Equal parts Invisible Cities and Star Trek, A CATALOGUE OF THE FURTHER SUNS is a strange and wonderful read. A travelogue of first contact scenarios, the book takes a conceit aesthetic, linguistic, sexual, or otherwise and plays out in the briefest of interactions how it affects the cataloguers' perceptions of the alien culture. One of the book's greatest strengths is its uncertain relationship to power. It relies on cultural baggage to fill in its own history while it investigates the new, constantly reevaluating its relative position. Is there a mission? A desired outcome? Marco Polo, in the garden with Kublai Khan, forgets to bring his trade interests in favor of stories. Like Invisible Cities, our book is narrated by an outsider tradition, who swears their engagements were merely scientific, or literary, or loving. There's something productively suspect about the work, in the way only the speculative can be.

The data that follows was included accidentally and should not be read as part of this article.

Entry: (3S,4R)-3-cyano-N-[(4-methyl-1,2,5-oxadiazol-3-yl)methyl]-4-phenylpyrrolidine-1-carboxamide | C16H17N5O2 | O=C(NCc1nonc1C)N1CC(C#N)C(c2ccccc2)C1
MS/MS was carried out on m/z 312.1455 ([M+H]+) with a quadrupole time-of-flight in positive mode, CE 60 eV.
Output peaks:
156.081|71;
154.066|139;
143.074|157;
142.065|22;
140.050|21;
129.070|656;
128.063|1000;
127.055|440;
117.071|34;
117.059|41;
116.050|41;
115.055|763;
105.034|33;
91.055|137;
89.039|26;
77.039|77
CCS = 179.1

The novel-in-verse form isn't exactly my go-to but I was glad I gave this one a chance. THE OTHERS is pretty much a novel, but because the lines are broken you can zip through all 248 pages in a few hours. And you really should! Initially I took it as primarily a satire on NYC publishing and narrative storytelling except, unlike just about every novel-in-novel form coming from a major publisher, it starts to play with whether it actually is satire, to question and fold back on itself. By the end both the "frame" narrative of a day-in-the-life of a young worker in the trenches at HarperCollins, and especially the sub-narratives, get more serious and intense than they should in a satire. To me the book ends up painting a pretty accurate picture of the way people live inside cascading narratives, i.e. how thought and experience are constantly in an interrupted/incomplete state. Stories constantly fail to be what we think they are, the book seems to argue, and in particular their being shoddily written or even cliched may or may not affect whether or how they affect us. In any case I thought the book arrived in some pretty heady territory using a seemingly-simple approach. In fact I kept looking for an allusion to the One Thousand and One Nights since that classic work has a similar form, brilliance, and effect, and I still think there's an allusion to Scheherazade somewhere in there I maybe missed. So I guess I'll end with a HarperCollins-esque blurb: "If you liked the 1001 Nights, you'll love THE OTHERS."